Lately, it seems as though Japanese developers have bowed down before the commercial and artistic logic of USA-based mainstream video-games. The loss of their cultural identity, as people and as developers, has severely impoverished the video-game medium; “Resident Evil 5” is the latest sign of that impoverishment. Because “Resident Evil 4” was already a very action-oriented game, it seems that the developers at Capcom used the new sequel as a way to further step beyond the boundaries of the survival horror genre into the action foray. It’s a logical move from the big producer, as it allows “Resident Evil 5” to reach a much wider audience, as the “Gears of War” and “Killzone 2” fans will surely be interested in playing the game, whether or not they were fans of the series before its last incarnation. The result of this commercial rationale is a game that is heavily sustained by its ancestors design, but that incorporates much of the tropes present in modern shooters, curiously enough, going as far as taking inspiration from games which “Resident Evil 4” itself inspired (“Gears of War” comes to mind). Such is “Resident Evil 5” greatest fault, the fact that it destroys its individual identity as a survival horror, action-adventure game, by trading its core ideas with the popularized elements of modern shooters.
It is true however, that there was very little left in “Resident Evil 4” that could be associated with its predecessors. Adventure motifs were all but absent, save for the occasional “fetch” puzzle, and horror codes such as frights or psychological mind-games were completely missing. What wasn’t lacking however, was a creepy atmosphere and a tension oriented game-play that effectively forced players to feel the stress of encountering the dangers of a massive zombie attack. The biggest difference in “5” is that it lacks the quality aesthetic work that made its predecessor’s atmosphere so foreboding, and focuses solely on the empowering of stressful encounters with enemies. Keeping in tradition with an Americanized view on entertainment, the first way of enhancing the sense of stress and dread that the new “Resident Evil” feeds on is by upping the scale. On one hand, by using bigger monsters and boss-fights, by delivering larger set-pieces and backgrounds for game-play, and by increasing the sheer numbers of enemies that the player has to get rid of to finish the game. A fair estimate would be that there are more zombies in “Resi 5” than in the rest of the series all together. The other change in scale comes from one of the game’s most important design decisions: the co-op mode.
Though “Resident Evil” always had more than one main protagonist to its stories, only the fifth iteration allows players to play side by side with a friend. It’s immediately obvious when you pick up the controller and start playing, that the game was designed and tested to fit into co-op play. Level design, inventory management, boss battles and even the rare puzzles all need a form of cooperative effort to overcome difficulties. This cooperative dynamic allows co-op play to be engaging, by making communication a valid asset for the development of mutual strategies, thus increasing the liberty players have to tackle each scenario and each encounter. The downside is that the game is so focused on co-op, that the single player mode becomes irrelevant and almost unplayable. There’s a good AI controlled companion there to assist you, but it’s severely limited in the ways in which it can communicate and interact with the player, making complex strategies nigh impossible. And since the game makes its greatest asset that dual player logic, this transforms the single player mode into an empty chore, filled with constant struggles to make the virtual companion take the proper actions in order to pass each of the game’s challenges.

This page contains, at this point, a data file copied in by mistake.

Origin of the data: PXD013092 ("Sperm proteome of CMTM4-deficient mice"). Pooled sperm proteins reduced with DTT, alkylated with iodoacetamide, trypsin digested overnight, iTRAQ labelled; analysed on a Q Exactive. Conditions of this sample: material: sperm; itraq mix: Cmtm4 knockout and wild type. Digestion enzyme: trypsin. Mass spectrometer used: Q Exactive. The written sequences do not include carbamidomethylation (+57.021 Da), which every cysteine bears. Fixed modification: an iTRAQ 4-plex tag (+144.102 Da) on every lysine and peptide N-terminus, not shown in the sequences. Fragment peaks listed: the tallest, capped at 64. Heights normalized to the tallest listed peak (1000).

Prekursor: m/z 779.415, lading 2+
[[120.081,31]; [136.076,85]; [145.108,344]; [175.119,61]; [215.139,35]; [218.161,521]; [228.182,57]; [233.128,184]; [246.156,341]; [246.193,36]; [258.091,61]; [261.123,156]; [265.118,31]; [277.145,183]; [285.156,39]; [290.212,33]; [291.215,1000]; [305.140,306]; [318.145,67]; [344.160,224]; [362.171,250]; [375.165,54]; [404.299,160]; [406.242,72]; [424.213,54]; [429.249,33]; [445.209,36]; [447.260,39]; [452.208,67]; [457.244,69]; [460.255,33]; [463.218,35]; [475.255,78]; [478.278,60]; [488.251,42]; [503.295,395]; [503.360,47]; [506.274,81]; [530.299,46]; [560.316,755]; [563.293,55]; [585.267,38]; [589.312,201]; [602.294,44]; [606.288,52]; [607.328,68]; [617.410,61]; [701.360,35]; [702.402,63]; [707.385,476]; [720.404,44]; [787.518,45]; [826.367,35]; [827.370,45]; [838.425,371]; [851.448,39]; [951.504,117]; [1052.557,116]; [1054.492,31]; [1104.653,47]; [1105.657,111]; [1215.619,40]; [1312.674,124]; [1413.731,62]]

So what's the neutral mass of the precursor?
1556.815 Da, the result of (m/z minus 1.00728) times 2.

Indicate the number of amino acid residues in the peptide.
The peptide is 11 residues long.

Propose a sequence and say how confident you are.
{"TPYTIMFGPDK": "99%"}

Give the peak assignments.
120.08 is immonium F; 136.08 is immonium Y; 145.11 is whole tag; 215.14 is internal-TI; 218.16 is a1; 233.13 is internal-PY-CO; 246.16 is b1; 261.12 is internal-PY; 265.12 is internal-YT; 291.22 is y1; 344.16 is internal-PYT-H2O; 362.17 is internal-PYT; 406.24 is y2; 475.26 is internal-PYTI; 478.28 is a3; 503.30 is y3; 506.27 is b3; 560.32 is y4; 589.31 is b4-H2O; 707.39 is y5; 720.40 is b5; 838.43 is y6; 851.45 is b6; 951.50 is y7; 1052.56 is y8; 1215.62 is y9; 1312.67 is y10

Truth be said, co-op makes for an exciting way of playing, and makes the game shine as a pure action game, like few have been able to in the recent past. However, that isn’t, nor ever was, the core of the “Resident Evil” experience. This misunderstanding of the series’ legacy, and its core design, becomes fully apparent in the nature of the final levels of the game, in which it takes a form that seems straight out of “Tomb Raider” – a large, eerie tomb from an ancient civilization filled with small puzzles – or “Gears of War” – a military base populated with fully armed zombies, wrapped around a cover-oriented level design scheme. And these are only the worst examples of the loss of identity on part of this “Resident Evil”, because even the when the game behaves similarly to “4” it misses out on important notions of aesthetic that were integrate part of the series – by using serious voice acting for a cheesy storyline, or daylight flooded African shanty towns as a scenario for a horror tale.
Every design choice in “Resident Evil 5” screams of an attempt at capturing American FPS audiences, from the embodiment of action-oriented staples such as co-op play, a cover-based battle system and epic-sized set-pieces, to the more buffed-up character designs and supposedly more serious narrative. Trampled beneath these realizations is the past of “Resident Evil”, completely forgotten by the game’s designers. Instead of trying to re-frame the action oriented nature of “4” in a an action-adventure context, closer to the series’ classic ideas, “Resident Evil 5” designers chose to upgrade “Resident Evil 4” by taking inspiration from mainstream shooters. Had it been a thoughtful reinterpretation of Capcom’s most beloved series, then it might have been a unique game to explore, but as it stands, it’s as “unique” as the latest entry of “Killzone”, “Call of Duty” or “Gears of War”. “Resident Evil 5” may be a very tense, well paced shooter, or if you prefer, a “bigger, better, more bad-ass” version of its predecessor, but make no mistake, there’s already too much of that around nowadays.